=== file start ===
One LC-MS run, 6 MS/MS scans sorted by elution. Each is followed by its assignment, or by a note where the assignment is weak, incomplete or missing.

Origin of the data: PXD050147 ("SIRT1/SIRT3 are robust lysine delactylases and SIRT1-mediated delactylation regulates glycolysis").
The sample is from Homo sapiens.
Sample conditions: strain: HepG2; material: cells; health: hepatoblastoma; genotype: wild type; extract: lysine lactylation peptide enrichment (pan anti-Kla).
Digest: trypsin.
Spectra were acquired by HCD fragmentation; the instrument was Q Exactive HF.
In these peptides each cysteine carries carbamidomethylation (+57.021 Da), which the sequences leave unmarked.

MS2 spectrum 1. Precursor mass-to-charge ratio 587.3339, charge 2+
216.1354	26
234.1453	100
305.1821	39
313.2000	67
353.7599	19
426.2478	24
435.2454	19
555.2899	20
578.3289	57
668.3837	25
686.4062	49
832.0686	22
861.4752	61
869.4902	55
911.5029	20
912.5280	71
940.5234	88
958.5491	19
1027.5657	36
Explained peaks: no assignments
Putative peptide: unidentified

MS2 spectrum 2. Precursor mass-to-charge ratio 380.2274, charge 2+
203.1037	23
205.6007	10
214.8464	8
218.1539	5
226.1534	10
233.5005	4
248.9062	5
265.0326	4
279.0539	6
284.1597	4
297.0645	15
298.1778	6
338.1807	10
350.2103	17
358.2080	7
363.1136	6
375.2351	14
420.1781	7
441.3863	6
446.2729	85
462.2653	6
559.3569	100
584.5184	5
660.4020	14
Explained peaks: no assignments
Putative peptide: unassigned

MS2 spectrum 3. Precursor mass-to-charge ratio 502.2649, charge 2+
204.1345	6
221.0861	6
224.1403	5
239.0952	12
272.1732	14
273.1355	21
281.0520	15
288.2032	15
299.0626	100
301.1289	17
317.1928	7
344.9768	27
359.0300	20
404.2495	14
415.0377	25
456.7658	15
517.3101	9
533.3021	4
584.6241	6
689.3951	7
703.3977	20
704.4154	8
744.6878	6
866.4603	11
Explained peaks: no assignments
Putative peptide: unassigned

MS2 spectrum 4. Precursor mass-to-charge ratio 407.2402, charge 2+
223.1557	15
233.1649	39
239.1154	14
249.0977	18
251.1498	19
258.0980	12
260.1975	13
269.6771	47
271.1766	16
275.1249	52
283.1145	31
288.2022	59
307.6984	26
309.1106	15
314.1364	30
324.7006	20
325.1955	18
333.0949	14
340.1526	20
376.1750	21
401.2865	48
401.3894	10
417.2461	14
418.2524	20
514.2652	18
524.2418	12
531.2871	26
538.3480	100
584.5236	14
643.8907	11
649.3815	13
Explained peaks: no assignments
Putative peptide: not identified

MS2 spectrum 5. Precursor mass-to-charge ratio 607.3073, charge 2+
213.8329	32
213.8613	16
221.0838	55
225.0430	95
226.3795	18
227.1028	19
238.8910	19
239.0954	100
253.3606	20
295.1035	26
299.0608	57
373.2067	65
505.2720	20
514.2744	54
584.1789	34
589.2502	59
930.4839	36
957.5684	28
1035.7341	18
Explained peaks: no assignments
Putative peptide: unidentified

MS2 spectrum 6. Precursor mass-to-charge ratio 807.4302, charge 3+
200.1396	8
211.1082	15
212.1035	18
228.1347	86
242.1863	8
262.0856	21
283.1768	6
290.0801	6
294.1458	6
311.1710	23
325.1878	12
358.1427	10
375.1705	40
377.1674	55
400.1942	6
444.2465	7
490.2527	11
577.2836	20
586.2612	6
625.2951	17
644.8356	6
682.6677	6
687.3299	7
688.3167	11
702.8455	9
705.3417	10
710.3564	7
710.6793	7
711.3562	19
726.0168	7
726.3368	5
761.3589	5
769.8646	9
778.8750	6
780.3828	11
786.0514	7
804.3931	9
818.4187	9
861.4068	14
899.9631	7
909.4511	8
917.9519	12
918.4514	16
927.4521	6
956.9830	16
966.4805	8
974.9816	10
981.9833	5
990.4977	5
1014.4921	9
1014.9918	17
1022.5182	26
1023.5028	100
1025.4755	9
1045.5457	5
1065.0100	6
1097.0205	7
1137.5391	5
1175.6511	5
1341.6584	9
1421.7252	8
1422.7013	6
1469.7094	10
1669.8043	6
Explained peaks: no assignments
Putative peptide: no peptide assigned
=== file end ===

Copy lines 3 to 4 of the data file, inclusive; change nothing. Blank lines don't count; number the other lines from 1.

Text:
The sample is from Homo sapiens.
Sample conditions: strain: HepG2; material: cells; health: hepatoblastoma; genotype: wild type; extract: lysine lactylation peptide enrichment (pan anti-Kla).